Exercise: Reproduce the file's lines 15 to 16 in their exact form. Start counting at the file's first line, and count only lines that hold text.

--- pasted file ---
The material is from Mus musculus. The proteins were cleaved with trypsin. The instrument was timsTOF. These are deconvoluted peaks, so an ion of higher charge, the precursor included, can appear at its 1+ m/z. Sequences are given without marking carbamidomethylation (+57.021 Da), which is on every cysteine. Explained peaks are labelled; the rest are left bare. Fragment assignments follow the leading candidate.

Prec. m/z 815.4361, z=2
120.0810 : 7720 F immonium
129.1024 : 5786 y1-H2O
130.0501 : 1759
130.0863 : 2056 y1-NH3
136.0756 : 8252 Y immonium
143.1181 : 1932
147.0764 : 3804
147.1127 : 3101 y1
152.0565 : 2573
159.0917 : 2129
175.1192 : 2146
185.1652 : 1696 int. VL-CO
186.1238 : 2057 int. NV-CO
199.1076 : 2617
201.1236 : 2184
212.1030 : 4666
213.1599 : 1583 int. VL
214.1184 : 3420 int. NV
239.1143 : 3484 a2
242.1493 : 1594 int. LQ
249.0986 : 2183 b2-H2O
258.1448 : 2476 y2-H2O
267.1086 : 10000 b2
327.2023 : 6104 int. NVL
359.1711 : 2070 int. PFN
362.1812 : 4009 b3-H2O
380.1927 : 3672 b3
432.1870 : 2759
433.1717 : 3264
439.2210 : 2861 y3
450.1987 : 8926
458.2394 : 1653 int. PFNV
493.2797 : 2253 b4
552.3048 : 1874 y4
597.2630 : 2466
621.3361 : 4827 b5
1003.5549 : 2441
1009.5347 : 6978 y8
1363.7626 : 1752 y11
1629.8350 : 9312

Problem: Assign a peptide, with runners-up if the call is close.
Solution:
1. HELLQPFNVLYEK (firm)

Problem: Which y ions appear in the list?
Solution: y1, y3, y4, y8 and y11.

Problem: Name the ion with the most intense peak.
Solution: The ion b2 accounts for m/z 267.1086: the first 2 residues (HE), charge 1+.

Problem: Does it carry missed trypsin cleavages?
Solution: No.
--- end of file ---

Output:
186.1238 : 2057 int. NV-CO
199.1076 : 2617